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Pie 62: The Arthurlie Pie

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Derby Day Pastry
Derby Day Pastry

It’s Meat Filled o’clock and this latest offering comes from the Southside Clasico in Barrhead between local rivals Arthurlie and Pollok. When I arrived at a sun-drenched Dunterlie Park it became apparent that a summer quiche would have been a more appropriate way to take in this derby day clash than my usual match day snack of choice, but as champion of the humble pie nothing was going to stop me munching down once more on that heavenly combination of meat and pastry with the same gleeful gusto as always.

So without much further ado, and with a Solero on standby, let’s rate some pie!

Where: Dunterlie Park, Arthurlie v Pollok, West Superleague Premier Division

Price: £1.20. A price that come rain, or in this case, shine will forever be engrained on my memory as the price to be for scotch pies in junior football during the 2013/14 season. Will the prices go up next year? We’ll have to wait and see.

Presentation: Although this was wrapped in the ever classical medium sized white napkin unusually for a junior scotch pie it was presented in a silver tin foil case which whilst keeping the pie warm contained a heat that was mercifully gentle on the finger tips.

Meatiness: I’m going to be honest here before I get started. I’ve been to Dunterlie for a number of years and in my head the pies have never lived long in the memory and I was concerned that it would be destined to take it’s place alongside some of the other ‘Bog Standard Bisto’ offerings encountered this season. However something had changed and I am pleased to report this was a well seasoned savoury morsel. Although not packing the fiery kick of pepper that so often gets my taste buds going the flavour of the pie itself was warming enough to compliment the pleasant late spring day that was bestowed upon me. Throw on the customary dollop of brown sauce and you had a perfectly pleasant mouthful of meat to satisfy yourself with.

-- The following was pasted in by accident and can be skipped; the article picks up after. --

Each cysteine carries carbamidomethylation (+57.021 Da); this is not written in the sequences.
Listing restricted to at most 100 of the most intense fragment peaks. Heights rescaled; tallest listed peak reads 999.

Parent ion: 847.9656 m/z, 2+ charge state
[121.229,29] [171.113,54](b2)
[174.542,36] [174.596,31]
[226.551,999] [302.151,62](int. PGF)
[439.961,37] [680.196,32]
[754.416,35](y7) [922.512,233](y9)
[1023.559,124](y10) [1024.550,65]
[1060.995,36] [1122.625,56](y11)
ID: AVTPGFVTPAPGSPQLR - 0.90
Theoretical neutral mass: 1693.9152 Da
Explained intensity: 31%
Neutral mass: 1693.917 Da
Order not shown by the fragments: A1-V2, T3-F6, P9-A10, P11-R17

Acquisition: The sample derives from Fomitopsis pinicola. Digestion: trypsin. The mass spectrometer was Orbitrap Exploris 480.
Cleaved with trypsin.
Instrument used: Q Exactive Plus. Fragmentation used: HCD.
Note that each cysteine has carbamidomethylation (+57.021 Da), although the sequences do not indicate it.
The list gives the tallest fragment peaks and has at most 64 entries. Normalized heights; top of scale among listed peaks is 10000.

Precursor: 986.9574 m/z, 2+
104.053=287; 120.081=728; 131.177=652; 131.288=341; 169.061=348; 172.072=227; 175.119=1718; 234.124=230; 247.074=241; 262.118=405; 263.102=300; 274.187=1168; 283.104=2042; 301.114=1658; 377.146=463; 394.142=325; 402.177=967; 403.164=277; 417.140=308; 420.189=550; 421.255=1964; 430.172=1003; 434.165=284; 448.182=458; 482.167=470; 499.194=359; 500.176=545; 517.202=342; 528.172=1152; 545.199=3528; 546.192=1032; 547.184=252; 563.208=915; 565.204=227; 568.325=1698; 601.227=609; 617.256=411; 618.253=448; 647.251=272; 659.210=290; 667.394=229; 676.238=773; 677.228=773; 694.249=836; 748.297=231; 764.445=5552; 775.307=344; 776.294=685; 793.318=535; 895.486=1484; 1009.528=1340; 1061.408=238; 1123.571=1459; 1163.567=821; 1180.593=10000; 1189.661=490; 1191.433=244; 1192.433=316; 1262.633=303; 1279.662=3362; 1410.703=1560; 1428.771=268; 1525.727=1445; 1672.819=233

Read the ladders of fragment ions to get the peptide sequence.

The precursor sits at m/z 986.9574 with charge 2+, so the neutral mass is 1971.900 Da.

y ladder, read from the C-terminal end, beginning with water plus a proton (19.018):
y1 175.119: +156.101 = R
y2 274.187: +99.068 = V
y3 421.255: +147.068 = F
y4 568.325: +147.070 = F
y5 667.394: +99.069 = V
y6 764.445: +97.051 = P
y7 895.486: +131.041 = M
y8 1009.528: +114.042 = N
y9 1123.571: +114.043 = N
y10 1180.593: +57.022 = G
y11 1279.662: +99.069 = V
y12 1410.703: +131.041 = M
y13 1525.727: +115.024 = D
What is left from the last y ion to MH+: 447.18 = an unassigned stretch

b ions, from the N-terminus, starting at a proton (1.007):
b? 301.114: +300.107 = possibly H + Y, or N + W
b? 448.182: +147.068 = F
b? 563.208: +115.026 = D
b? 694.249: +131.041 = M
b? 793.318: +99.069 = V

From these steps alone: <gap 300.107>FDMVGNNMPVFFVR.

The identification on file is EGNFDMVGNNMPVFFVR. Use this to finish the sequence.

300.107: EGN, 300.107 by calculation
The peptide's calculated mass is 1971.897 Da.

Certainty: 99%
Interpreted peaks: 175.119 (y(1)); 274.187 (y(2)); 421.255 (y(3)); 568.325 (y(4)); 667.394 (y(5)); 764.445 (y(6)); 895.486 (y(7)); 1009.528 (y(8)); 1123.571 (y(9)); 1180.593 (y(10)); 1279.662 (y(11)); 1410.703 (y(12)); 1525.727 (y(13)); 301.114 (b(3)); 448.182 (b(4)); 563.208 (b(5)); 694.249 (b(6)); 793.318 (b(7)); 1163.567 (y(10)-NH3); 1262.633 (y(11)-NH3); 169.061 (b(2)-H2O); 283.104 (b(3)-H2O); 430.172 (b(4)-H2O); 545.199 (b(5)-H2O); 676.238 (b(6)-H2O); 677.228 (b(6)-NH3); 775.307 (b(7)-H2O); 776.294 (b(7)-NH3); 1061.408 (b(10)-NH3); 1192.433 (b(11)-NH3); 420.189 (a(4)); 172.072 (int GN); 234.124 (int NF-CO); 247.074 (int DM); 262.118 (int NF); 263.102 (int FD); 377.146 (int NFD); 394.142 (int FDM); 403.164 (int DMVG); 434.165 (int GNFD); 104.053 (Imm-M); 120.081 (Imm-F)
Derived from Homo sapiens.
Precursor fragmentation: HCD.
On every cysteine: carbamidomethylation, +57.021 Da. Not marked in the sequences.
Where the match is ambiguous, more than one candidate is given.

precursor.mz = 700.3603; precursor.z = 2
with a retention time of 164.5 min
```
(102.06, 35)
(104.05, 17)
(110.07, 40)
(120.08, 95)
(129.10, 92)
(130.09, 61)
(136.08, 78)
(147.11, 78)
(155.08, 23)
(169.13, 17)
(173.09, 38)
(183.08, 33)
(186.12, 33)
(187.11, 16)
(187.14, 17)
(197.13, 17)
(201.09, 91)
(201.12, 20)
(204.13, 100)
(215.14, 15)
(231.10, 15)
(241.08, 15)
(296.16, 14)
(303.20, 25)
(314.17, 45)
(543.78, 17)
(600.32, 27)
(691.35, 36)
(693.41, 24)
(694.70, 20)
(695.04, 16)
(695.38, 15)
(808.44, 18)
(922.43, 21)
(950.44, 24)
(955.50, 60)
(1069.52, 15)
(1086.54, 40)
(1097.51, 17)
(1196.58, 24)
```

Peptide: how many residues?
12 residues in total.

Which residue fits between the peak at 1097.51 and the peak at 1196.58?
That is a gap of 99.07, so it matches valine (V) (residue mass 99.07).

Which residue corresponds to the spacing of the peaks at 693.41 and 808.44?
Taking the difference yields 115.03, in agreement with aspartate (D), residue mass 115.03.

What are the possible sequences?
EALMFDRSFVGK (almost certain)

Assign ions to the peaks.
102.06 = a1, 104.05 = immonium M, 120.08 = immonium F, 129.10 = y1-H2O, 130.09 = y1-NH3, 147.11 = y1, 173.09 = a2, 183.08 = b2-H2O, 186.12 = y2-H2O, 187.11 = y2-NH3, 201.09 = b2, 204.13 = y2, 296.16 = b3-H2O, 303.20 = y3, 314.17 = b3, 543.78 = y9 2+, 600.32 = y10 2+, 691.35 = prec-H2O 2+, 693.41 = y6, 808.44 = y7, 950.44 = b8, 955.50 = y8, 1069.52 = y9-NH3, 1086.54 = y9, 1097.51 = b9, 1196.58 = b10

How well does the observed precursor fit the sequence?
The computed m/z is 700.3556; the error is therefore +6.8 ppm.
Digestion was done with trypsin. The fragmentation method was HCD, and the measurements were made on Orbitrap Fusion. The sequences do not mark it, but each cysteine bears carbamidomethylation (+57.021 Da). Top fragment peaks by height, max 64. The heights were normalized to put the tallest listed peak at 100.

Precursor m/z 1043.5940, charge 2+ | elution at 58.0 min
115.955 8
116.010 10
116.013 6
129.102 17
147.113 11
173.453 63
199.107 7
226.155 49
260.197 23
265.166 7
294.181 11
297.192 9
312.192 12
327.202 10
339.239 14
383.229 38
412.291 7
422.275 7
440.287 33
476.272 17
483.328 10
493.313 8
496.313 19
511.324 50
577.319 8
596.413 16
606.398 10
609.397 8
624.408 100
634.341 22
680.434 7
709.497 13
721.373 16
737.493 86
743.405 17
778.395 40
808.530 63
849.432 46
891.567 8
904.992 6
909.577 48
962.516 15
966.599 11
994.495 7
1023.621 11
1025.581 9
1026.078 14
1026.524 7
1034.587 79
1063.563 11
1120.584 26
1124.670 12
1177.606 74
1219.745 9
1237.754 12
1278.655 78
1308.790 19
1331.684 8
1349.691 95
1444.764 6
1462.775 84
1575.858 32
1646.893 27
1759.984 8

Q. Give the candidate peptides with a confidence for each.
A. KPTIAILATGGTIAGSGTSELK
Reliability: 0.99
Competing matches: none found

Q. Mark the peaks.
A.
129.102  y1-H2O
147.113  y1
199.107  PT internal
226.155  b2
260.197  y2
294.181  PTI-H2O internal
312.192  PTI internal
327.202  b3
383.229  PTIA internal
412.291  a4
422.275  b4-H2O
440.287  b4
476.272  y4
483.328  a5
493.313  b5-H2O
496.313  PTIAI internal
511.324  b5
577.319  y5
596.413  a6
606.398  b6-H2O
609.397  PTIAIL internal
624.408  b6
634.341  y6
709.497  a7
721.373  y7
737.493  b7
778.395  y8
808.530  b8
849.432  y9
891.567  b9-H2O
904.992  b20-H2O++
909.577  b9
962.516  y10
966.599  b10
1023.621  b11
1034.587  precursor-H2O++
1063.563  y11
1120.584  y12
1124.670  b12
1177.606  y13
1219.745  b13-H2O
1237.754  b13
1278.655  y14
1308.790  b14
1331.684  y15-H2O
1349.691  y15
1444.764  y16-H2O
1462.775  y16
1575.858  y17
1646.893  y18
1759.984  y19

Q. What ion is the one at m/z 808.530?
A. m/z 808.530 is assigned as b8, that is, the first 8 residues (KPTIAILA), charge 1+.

Pastry: The pastry was of the well fired variety, not to everybody’s taste but for me it always adds a charred and bitter note that compliments the meat and sauce combo that will always be there when I do these reviews. It was maybe a little soft underneath but there was no sticking to the tin foil case and as such no spillage occurred the more I bit through. However apart from being well fired this was a pretty bog standard pastry that was designed more to hold the meat inside than to add a buttery wave of flavour.

Overall: A pleasant surprise of a pie, not spicy but well seasoned and savoury. The overly crisp edges may put some people off but the addition of brown sauce made a flavour trifecta that made it worth a nibble on one of Glasgow’s sunnier days.

Gravy Factor: Surprise Gravy. May not be a pie of the year contender but certainly worth parting with your £1.20 for.

Another pie down and as it stands only a few more to go this season. As this will be the last one to appear on the pages of the Albion Rovers programme this season I just wanted to say thank you to the good folk at Cliftonhill for giving me a platform to share my pie based nonsense. I hope you’ve enjoyed reading it as much as I do writing it. If you want to keep track of my pie journeys over the summer and any of my other football work you can do so by visiting http://www.meatfilledpastries.com, my next offering will come from Junior Cup Finalists Glenafton Athletic.

However until next time, as always, go forth and eat pie!

Pie 61: The Cumnock ‘Onion’ Pie